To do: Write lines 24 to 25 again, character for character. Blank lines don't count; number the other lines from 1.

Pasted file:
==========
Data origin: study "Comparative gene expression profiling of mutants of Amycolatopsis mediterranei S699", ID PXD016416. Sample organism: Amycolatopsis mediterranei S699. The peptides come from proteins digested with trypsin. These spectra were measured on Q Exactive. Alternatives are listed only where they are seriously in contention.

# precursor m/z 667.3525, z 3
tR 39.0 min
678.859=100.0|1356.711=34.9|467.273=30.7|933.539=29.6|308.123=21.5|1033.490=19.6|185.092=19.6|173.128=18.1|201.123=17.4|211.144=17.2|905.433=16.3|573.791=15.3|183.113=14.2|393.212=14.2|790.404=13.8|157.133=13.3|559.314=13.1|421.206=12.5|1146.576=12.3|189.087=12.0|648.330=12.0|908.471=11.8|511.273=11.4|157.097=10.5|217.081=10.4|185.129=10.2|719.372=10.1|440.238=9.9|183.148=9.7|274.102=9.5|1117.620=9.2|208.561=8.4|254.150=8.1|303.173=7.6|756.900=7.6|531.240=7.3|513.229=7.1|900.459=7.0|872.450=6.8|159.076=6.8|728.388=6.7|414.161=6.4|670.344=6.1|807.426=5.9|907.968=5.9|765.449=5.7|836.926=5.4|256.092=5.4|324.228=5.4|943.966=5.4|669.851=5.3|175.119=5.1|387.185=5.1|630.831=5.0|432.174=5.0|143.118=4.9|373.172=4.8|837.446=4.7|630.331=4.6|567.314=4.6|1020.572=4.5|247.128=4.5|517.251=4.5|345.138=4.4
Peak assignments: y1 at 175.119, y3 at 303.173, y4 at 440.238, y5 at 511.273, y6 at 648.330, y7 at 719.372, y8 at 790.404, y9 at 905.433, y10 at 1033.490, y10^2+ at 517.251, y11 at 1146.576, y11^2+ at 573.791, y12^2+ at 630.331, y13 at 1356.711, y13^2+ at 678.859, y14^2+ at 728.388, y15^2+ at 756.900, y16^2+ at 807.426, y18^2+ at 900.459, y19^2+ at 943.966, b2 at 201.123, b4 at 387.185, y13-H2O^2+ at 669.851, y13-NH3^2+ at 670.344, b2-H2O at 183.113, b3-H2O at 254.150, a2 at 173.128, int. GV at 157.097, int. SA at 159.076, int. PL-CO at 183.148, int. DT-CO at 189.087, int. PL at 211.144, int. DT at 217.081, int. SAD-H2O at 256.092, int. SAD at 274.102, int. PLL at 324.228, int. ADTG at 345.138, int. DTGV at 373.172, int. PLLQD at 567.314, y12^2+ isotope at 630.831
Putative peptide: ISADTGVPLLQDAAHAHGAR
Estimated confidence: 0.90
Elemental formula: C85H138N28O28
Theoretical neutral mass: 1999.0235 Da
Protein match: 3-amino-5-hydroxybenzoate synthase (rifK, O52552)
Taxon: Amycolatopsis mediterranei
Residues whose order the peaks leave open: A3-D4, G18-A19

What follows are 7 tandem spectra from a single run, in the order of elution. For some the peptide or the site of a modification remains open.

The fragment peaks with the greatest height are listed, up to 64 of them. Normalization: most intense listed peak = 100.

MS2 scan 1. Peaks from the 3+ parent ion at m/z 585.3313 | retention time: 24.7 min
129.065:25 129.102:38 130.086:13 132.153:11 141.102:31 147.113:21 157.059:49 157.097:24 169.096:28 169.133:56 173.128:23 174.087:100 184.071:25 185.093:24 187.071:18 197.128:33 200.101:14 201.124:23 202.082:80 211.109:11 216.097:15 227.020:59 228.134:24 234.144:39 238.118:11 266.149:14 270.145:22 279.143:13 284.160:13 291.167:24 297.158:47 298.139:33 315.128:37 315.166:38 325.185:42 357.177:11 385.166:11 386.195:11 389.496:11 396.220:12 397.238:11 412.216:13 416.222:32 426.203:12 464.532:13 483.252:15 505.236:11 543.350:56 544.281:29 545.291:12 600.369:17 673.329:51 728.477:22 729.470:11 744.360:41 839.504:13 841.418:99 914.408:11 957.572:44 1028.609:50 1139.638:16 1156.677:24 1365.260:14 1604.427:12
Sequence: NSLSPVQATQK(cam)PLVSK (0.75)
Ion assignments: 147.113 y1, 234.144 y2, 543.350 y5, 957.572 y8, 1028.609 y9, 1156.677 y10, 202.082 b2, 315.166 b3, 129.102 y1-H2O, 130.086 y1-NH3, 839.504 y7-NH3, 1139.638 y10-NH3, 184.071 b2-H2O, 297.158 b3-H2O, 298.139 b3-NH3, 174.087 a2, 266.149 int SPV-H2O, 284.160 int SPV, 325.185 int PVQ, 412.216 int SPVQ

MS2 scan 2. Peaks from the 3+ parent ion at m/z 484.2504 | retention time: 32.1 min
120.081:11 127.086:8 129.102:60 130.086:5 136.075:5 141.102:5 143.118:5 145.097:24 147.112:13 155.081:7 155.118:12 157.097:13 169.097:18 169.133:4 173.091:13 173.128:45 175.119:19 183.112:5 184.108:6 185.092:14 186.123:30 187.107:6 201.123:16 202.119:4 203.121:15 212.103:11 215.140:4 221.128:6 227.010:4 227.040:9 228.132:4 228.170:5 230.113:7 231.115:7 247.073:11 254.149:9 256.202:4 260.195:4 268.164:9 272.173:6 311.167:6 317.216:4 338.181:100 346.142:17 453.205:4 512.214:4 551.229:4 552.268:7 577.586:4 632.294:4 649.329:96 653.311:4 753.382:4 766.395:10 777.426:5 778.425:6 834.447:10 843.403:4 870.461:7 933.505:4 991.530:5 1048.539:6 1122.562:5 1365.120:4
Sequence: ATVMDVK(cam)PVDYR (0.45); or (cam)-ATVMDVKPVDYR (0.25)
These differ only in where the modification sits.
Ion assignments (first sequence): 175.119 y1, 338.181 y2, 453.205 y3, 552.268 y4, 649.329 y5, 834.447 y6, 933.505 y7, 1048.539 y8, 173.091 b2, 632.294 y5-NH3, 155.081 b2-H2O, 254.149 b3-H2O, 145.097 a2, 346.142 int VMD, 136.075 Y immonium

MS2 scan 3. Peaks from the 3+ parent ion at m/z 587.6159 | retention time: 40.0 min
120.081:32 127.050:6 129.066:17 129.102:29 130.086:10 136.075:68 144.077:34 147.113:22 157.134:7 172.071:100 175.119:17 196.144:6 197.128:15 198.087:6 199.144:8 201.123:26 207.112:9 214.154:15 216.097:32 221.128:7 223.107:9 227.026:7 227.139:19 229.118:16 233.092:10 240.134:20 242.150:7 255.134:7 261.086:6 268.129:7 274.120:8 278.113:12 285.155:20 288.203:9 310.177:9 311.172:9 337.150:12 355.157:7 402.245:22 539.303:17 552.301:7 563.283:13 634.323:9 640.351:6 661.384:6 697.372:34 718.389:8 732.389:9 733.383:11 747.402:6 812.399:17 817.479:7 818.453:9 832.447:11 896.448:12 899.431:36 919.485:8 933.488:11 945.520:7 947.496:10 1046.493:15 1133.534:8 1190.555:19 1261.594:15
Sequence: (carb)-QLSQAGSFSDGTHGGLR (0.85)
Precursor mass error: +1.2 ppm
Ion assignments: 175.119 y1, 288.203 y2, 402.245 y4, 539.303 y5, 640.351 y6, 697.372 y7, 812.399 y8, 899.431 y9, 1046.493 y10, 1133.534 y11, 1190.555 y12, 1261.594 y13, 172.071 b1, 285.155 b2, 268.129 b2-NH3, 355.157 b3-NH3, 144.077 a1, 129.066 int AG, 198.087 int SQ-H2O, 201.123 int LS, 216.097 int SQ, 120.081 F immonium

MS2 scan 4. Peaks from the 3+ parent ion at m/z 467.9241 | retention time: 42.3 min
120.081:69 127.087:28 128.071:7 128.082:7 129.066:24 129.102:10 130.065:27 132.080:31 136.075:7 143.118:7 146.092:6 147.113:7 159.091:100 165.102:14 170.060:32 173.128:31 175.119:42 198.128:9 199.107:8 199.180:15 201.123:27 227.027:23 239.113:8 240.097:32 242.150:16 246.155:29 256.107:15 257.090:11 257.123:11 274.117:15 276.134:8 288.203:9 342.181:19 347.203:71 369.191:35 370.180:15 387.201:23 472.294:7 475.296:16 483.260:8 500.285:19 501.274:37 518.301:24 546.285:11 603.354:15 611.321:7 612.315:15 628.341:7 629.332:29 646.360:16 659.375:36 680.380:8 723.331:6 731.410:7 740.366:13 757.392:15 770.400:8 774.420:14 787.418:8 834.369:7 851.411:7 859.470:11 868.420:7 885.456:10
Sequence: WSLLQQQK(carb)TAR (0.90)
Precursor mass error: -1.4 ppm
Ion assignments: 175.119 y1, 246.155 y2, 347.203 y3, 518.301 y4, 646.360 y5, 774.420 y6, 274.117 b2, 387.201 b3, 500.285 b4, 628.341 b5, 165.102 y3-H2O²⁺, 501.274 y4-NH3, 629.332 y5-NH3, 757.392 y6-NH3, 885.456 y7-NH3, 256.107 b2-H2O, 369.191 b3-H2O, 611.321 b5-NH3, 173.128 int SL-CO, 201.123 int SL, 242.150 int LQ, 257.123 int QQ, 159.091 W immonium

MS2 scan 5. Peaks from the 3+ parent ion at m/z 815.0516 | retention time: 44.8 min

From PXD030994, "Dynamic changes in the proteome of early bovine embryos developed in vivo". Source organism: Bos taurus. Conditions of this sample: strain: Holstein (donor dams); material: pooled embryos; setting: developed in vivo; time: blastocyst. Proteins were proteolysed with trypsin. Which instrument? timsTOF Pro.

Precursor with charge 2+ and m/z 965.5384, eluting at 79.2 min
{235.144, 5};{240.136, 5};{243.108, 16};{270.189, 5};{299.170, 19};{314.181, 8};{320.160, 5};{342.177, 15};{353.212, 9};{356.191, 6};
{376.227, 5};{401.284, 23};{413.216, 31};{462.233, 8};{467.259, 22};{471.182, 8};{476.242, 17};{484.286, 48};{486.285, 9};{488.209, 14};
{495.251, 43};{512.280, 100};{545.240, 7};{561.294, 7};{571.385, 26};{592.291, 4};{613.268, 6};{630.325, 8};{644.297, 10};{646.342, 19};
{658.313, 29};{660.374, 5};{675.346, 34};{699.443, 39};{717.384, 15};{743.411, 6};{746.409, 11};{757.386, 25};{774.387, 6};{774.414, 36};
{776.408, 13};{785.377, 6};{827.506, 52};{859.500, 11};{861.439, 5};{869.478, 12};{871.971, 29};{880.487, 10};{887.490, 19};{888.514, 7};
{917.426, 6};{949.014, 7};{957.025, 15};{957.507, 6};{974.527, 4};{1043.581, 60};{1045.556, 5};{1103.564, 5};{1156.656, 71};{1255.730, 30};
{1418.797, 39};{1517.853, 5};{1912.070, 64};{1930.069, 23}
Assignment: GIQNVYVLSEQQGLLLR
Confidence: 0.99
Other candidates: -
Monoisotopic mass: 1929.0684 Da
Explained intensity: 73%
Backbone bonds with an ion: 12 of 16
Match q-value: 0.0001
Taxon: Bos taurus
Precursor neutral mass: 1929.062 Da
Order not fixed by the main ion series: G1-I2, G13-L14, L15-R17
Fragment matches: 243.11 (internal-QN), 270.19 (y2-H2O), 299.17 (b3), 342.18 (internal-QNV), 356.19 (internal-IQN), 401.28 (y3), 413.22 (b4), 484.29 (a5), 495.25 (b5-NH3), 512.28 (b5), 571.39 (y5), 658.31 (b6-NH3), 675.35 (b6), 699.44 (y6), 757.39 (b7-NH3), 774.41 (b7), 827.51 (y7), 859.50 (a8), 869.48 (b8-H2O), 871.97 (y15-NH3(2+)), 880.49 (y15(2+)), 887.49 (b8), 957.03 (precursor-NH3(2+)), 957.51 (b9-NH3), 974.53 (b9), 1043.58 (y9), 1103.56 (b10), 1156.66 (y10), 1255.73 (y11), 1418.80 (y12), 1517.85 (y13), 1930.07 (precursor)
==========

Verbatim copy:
MS2 scan 3. Peaks from the 3+ parent ion at m/z 587.6159 | retention time: 40.0 min
120.081:32 127.050:6 129.066:17 129.102:29 130.086:10 136.075:68 144.077:34 147.113:22 157.134:7 172.071:100 175.119:17 196.144:6 197.128:15 198.087:6 199.144:8 201.123:26 207.112:9 214.154:15 216.097:32 221.128:7 223.107:9 227.026:7 227.139:19 229.118:16 233.092:10 240.134:20 242.150:7 255.134:7 261.086:6 268.129:7 274.120:8 278.113:12 285.155:20 288.203:9 310.177:9 311.172:9 337.150:12 355.157:7 402.245:22 539.303:17 552.301:7 563.283:13 634.323:9 640.351:6 661.384:6 697.372:34 718.389:8 732.389:9 733.383:11 747.402:6 812.399:17 817.479:7 818.453:9 832.447:11 896.448:12 899.431:36 919.485:8 933.488:11 945.520:7 947.496:10 1046.493:15 1133.534:8 1190.555:19 1261.594:15